Why Seattle’s Not Concerned With Eagles Tempo

Chris Maragos was asked this week whether Eagles coaches have approached him at all to discuss the Seahawks’ defensive scheme.

“Not really. Just because it’s not like it’s complicated,” said Maragos, a safety/special teamer who spent the previous three seasons in Seattle. “You guys can watch the film and see what they do. It’s Cover 3, it’s Cover 1, single-high safeties, different things like that, so it’s not like they’re doing all this exotic stuff. I don’t think they need my help.”

His response shed light on one of the more fascinating story lines heading into Sunday: How will the Seahawks’ defense deal with the Eagles’ tempo?

Chip Kelly likes to talk about his toolbox on offense. It’s the head coach’s way of saying he has different options to call on during any given game, depending on how the defense is playing. But the one tool that has been a constant the past two years has been tempo. Just last week, the Cowboys had trouble keeping up, losing their gaps and allowing big plays. Earlier in the season, the Houston Texans wore down in the second half.

“It helps us out because the defense can’t get lined up the right way how they want to,” said LeSean McCoy. “Defense is all about responding and reacting to the offense. We line up over here, they line up over here. So when you go fast, it’s hard to get the calls in. It’s hard to get the blitzes constructed the way you want, and it works in our favor for sure.”

Or at least that’s the case on most weeks. But Sunday could be a different story.

The Seahawks’ scheme is not about complexity. It’s about talent and execution. On most downs, they are playing one of two coverages: Cover 1 or Cover 3. Cover 3 is a three-deep zone with some man principles, particularly from the outside cornerbacks. Cover 1 is man coverage across the board with a single high safety. And Seattle’s got probably the best one in the NFL in Earl Thomas.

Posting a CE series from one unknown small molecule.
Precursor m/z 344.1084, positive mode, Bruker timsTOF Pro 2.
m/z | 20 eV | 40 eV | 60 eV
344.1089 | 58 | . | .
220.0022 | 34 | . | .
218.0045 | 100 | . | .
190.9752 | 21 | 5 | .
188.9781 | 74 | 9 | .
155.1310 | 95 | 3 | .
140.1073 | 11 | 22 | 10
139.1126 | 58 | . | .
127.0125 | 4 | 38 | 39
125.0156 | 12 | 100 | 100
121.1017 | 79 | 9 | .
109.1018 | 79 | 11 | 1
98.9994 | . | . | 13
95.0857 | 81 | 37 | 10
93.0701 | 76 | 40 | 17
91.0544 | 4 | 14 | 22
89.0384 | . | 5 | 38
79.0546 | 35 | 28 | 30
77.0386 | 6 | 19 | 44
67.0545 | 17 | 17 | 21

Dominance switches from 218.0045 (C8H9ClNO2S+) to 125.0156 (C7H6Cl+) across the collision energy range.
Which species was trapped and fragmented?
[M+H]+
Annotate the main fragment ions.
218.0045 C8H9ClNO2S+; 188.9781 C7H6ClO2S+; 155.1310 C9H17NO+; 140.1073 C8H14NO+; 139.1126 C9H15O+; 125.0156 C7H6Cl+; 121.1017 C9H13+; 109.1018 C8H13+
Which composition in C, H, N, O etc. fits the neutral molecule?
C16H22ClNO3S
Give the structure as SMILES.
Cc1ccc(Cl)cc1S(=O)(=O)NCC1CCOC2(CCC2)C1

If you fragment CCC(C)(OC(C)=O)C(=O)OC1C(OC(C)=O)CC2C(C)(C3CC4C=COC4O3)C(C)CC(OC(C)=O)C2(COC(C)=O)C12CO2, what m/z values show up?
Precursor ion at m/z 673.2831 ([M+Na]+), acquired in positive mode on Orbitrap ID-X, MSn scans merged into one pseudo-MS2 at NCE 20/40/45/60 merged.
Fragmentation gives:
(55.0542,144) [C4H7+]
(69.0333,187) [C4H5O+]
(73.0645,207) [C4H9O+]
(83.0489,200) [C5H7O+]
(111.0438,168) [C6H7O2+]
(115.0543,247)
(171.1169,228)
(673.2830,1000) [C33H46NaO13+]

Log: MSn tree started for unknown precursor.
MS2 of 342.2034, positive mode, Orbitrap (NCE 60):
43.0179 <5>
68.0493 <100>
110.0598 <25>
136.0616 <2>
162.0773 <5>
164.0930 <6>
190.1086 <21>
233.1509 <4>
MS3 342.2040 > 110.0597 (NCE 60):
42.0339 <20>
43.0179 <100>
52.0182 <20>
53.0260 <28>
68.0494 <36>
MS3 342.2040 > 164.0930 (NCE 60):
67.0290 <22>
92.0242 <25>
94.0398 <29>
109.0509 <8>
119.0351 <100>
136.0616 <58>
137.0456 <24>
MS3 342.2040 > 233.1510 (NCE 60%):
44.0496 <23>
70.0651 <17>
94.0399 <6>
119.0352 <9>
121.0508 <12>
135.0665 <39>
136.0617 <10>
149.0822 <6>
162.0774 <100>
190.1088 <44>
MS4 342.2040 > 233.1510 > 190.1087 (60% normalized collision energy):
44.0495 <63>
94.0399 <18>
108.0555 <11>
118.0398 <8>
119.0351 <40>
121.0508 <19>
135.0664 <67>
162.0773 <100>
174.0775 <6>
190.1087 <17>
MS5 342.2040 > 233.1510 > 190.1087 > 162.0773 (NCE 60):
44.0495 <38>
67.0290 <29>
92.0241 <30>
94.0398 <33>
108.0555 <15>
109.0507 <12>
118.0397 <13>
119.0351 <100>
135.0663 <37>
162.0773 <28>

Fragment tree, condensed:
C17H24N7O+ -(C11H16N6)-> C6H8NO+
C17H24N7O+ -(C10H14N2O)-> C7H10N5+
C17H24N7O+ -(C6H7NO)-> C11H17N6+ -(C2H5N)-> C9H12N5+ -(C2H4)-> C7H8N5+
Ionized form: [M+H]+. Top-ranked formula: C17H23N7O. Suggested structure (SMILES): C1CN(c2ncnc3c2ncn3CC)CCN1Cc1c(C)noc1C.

They’ll mix some other stuff in, but primarily it’s those two coverages. Kelly estimated earlier this week that Seattle plays 60 percent man and 40 percent zone.

Because the Seahawks’ scheme is not based on a lot of variety, they have an edge against tempo offenses. They know how to get lined up and play against pretty much any look.

“They shouldn’t have a problem getting lined up,” said Jason Kelce. “They do the same thing over and over and over again. And they have tons of reps at it. They’ll do other stuff too, but they’re very dominant in terms of they like to do one thing and do it really, really well.”

Added Maragos: “It’s probably an advantage for them because they just play what they play. They just have really good players and they execute and they’re disciplined, and that’s why they have such a good defense. Guys play well, and they play with each other.”

The Seahawks have been asked all week about tempo, and they don’t sound concerned. Under Pete Carroll, they’ve fared well against no-huddle attacks like the Patriots and Broncos.

Some would argue that the Eagles under Kelly are a different animal. But Carroll doesn’t see it that way.